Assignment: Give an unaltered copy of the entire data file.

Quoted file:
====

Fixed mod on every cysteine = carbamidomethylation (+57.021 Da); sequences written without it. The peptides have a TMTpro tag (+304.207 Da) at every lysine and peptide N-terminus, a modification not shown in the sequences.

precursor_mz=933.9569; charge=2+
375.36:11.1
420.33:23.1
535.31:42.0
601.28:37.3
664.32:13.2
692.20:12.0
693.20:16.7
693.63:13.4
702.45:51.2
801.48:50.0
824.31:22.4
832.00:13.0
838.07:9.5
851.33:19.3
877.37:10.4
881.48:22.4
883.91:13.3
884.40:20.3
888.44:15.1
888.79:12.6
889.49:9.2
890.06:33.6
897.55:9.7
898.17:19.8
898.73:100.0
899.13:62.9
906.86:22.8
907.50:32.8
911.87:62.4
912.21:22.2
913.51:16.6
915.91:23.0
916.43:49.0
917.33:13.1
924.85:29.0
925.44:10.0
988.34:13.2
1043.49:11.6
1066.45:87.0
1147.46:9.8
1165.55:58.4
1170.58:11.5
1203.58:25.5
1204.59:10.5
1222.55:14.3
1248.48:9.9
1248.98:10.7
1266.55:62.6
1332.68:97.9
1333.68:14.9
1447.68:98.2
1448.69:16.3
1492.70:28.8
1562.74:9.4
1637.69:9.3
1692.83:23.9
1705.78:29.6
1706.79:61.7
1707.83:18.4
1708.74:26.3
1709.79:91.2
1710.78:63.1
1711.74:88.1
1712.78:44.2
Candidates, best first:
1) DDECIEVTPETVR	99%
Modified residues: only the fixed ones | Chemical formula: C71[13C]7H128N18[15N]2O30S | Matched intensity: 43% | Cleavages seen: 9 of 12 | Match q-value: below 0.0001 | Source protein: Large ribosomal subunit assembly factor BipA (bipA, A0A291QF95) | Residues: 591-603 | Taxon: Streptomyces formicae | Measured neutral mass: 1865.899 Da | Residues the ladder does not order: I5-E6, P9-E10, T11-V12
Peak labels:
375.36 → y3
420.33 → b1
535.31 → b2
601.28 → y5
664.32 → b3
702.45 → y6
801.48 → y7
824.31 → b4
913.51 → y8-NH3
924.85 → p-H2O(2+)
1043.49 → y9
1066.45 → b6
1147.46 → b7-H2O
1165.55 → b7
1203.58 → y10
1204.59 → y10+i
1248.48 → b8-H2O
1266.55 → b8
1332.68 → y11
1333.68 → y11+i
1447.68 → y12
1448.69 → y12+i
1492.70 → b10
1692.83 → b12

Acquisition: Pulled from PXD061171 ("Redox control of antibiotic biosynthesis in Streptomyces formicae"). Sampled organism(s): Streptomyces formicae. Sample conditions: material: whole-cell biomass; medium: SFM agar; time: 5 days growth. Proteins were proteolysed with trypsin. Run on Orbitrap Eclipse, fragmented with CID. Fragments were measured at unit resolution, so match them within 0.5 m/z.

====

Fixed mod on every cysteine = carbamidomethylation (+57.021 Da); sequences written without it. The peptides have a TMTpro tag (+304.207 Da) at every lysine and peptide N-terminus, a modification not shown in the sequences.

precursor_mz=933.9569; charge=2+
375.36:11.1
420.33:23.1
535.31:42.0
601.28:37.3
664.32:13.2
692.20:12.0
693.20:16.7
693.63:13.4
702.45:51.2
801.48:50.0
824.31:22.4
832.00:13.0
838.07:9.5
851.33:19.3
877.37:10.4
881.48:22.4
883.91:13.3
884.40:20.3
888.44:15.1
888.79:12.6
889.49:9.2
890.06:33.6
897.55:9.7
898.17:19.8
898.73:100.0
899.13:62.9
906.86:22.8
907.50:32.8
911.87:62.4
912.21:22.2
913.51:16.6
915.91:23.0
916.43:49.0
917.33:13.1
924.85:29.0
925.44:10.0
988.34:13.2
1043.49:11.6
1066.45:87.0
1147.46:9.8
1165.55:58.4
1170.58:11.5
1203.58:25.5
1204.59:10.5
1222.55:14.3
1248.48:9.9
1248.98:10.7
1266.55:62.6
1332.68:97.9
1333.68:14.9
1447.68:98.2
1448.69:16.3
1492.70:28.8
1562.74:9.4
1637.69:9.3
1692.83:23.9
1705.78:29.6
1706.79:61.7
1707.83:18.4
1708.74:26.3
1709.79:91.2
1710.78:63.1
1711.74:88.1
1712.78:44.2
Candidates, best first:
1) DDECIEVTPETVR	99%
Modified residues: only the fixed ones | Chemical formula: C71[13C]7H128N18[15N]2O30S | Matched intensity: 43% | Cleavages seen: 9 of 12 | Match q-value: below 0.0001 | Source protein: Large ribosomal subunit assembly factor BipA (bipA, A0A291QF95) | Residues: 591-603 | Taxon: Streptomyces formicae | Measured neutral mass: 1865.899 Da | Residues the ladder does not order: I5-E6, P9-E10, T11-V12
Peak labels:
375.36 → y3
420.33 → b1
535.31 → b2
601.28 → y5
664.32 → b3
702.45 → y6
801.48 → y7
824.31 → b4
913.51 → y8-NH3
924.85 → p-H2O(2+)
1043.49 → y9
1066.45 → b6
1147.46 → b7-H2O
1165.55 → b7
1203.58 → y10
1204.59 → y10+i
1248.48 → b8-H2O
1266.55 → b8
1332.68 → y11
1333.68 → y11+i
1447.68 → y12
1448.69 → y12+i
1492.70 → b10
1692.83 → b12

Acquisition: Pulled from PXD061171 ("Redox control of antibiotic biosynthesis in Streptomyces formicae"). Sampled organism(s): Streptomyces formicae. Sample conditions: material: whole-cell biomass; medium: SFM agar; time: 5 days growth. Proteins were proteolysed with trypsin. Run on Orbitrap Eclipse, fragmented with CID. Fragments were measured at unit resolution, so match them within 0.5 m/z.